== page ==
TUSCALOOSA, AL - SEPTEMBER 3: Runningback Jalston Fowler #45 of the Alabama Crimson Tide follows the block of lineman D. J. Fluker #76 during the fourth quarter past safety Luke Wollet #39 of the Kent State Golden Flashes on September 3, 2011 at Bryant Denny Stadium in Tuscaloosa, Alabama. Alabama defeated Kent State 48-7. (Photo by Greg McWilliams/Getty Images)
The starting five is as established as any position group on the roster, so the focus throughout camp will be on who can emerge as the first player off the bench. A player such as Shepherd, who saw action in seven games last season, could be the frontrunner. Williams has also seen some playing time. Taylor, who switched from defensive tackle to guard during the spring, is an intriguing prospect because of his massive size (6-foot-5, 340 pounds).
World champion runner Kirani James will lead a small group of current and former University of Alabama athletes at the Summer Games in London as part of a contingent of 173 former and current athletes and coaches from Southeastern Conference schools who will be competing at the 2012 Olympics. James, the reigning 400-meter world champion and an NCAA champion in the event while at Alabama before leaving to join the professional ranks, will represent Grenada in the Olympics. His best time in the 400 meters is 44.36 seconds, and he broke records held by Usain Bolt in world junior events before arriving at UA.
Alabama won a school-record four national championships in 2011-12, capturing titles in football, gymnastics, softball and women's golf. Previously no programs other than football and gymnastics had won it all. So why won't the Crimson Tide have more of a presence in London? Perhaps because football isn't one of the sports. It never has been. Golf was an Olympic sport in 1900 and 1904, and it's coming back in 2016. Softball was part of the Olympics from 1996 through 2008 but no longer is. Alabama has won two consecutive national championships in gymnastics, but college competition rates a notch below the Olympic level. "It takes special talent," said Lyons, who came to Alabama last fall after Executive Director of Athletics Dave Hart left to become the athletics director at Tennessee. "It goes with the long-term vision and goals that we're trying to inspire in our Olympic sports, like track and field and swimming, aspiring to have those caliber of athletes.
For former University of Alabama swimmer Arlene Semeco, the London Olympics will be not only the Venezuela native's best chance yet at earning an Olympic medal. It may also be her last chance to do so. The 28-year-old Semeco graduated with two degrees from Alabama (human environmental sciences and food and nutrition) while setting a school record in the event that has become her specialty, the 50m freestyle. Since her time in Tuscaloosa, Semeco has competed for Venezuela at the Olympics twice but has yet to reach the finals in any event. This time around, Semeco believes that could change. "The first time was just a blur," said Semeco of her time at the Athens Olympics in 2004. "I honestly don't remember anything about it. I think I was just so overwhelmed. The second time it was very different. I knew what to expect, I knew how to prepare for each race and how to properly recover afterwards. I was so much more confident."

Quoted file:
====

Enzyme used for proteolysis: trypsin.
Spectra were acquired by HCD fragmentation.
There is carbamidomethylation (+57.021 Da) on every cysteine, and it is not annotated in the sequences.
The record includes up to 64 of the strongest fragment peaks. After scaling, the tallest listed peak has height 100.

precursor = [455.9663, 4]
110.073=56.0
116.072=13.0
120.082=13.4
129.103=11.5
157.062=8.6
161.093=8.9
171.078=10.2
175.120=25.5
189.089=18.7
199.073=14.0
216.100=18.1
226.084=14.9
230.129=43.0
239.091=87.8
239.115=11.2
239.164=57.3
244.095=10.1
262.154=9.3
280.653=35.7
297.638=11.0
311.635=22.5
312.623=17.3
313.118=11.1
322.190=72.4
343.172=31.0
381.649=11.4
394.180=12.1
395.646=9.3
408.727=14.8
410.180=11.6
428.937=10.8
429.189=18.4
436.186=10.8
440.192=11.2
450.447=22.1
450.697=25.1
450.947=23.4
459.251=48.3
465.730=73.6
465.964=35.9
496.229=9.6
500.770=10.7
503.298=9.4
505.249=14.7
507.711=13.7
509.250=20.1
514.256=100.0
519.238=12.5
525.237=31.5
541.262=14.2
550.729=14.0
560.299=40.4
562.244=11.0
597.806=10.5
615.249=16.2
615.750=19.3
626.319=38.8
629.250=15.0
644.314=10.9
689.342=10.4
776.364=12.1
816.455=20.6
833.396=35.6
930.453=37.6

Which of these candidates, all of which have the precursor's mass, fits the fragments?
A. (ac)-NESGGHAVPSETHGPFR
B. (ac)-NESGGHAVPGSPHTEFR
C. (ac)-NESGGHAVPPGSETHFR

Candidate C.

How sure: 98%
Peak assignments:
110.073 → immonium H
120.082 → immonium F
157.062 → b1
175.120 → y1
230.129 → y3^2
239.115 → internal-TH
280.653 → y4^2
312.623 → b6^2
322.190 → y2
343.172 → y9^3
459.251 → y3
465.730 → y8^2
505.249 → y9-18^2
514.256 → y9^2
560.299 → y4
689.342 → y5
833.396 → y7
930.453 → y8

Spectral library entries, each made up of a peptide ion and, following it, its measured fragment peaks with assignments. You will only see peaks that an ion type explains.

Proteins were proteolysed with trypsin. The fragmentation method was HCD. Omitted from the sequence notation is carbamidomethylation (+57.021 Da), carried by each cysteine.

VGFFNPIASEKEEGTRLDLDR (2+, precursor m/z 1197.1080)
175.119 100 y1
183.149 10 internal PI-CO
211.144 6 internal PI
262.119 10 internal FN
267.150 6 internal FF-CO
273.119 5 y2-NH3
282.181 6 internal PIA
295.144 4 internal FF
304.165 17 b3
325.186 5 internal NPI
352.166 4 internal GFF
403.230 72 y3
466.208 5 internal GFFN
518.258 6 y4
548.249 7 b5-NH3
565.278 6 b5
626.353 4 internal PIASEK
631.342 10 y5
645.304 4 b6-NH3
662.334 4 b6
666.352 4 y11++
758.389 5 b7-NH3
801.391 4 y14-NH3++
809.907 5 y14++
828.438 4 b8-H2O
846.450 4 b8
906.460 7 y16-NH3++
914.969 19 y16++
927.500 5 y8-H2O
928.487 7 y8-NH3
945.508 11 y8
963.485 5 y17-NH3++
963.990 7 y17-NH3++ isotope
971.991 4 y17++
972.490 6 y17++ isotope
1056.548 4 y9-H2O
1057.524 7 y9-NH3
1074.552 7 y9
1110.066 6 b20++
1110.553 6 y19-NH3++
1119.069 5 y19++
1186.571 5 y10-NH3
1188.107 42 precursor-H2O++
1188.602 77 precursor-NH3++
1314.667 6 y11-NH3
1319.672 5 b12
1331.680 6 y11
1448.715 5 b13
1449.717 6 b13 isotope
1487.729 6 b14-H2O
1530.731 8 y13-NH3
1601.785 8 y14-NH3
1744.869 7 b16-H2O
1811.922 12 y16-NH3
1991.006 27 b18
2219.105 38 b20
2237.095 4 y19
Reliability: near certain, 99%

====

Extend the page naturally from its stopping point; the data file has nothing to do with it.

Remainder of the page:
It didn't take the worst scandal in the history of college sports happening at a Big Ten program, a program whose football culture was so out of balance it broke the scale, to know that Jim Delany's little kingdom always has had its own cracks in its own castle walls. But this summer has been especially instructive along those lines. Resurgent Michigan is going to open its season against reigning national champion Alabama in the Cowboys Classic. Which head coach is trying to decide whether two players that got arrested this summer will play in that game? Sorry to disappoint Ralph Cindrich, but it's not Nick Saban. It's Brady Hoke. While most leagues with two divisions look forward to thrilling races this season to determine who'll meet in the conference championship game, one league has lost one-third of one division to NCAA sanctions that include no postseason.
Best-case scenario: The most impressive thing about Alabama's season was not just that Anthony Grant had the onions to suspend his two best players down the stretch but also that Alabama played so well after he did. That bodes well for the upcoming season, in which Grant will incorporate talented freshman small forward Devonta Pollard with essentially the same team that finished 7-3 down the stretch. If Alabama can find some outside shooting to go with its typically stingy defense, it should be in the NCAA tournament yet again.
Must-see matchup: vs. Alabama, Sept. 15
The Razorbacks haven't beaten the Crimson Tide since 2006. But two years ago in Fayetteville, Arkansas led until Mark Ingram's touchdown run with 3:18 left. Last year Arkansas ran for 17 yards on 19 carries. The return of Knile Davis means that won't happen again. Coach John L. Smith knows this is an early chance to shift the SEC West's balance of power. "It's not the season, but it is crucial," he told ESPN. "It's vital that we go to the field and it's vital that we win that football game. For us to show everybody and to show ourselves that we have a chance, we've got to go win that game."
3) Mike Johnson: Injuries have slowed the 2010 draft pick and it seems that everyone has forgotten the praise the Falcons received for snagging a two-time All American lineman in the third round. Injuries are new to Johnson, the owner of the Alabama record for playing in 54 games and also started in 41 consecutive games. A new voice in offensive line coach Pat Hill may do some good for Johnson. While everyone is talking about the right guard battle looming between a number of different players, Johnson is left out of the discussion. He could also be very valuable as a cross-trained right tackle.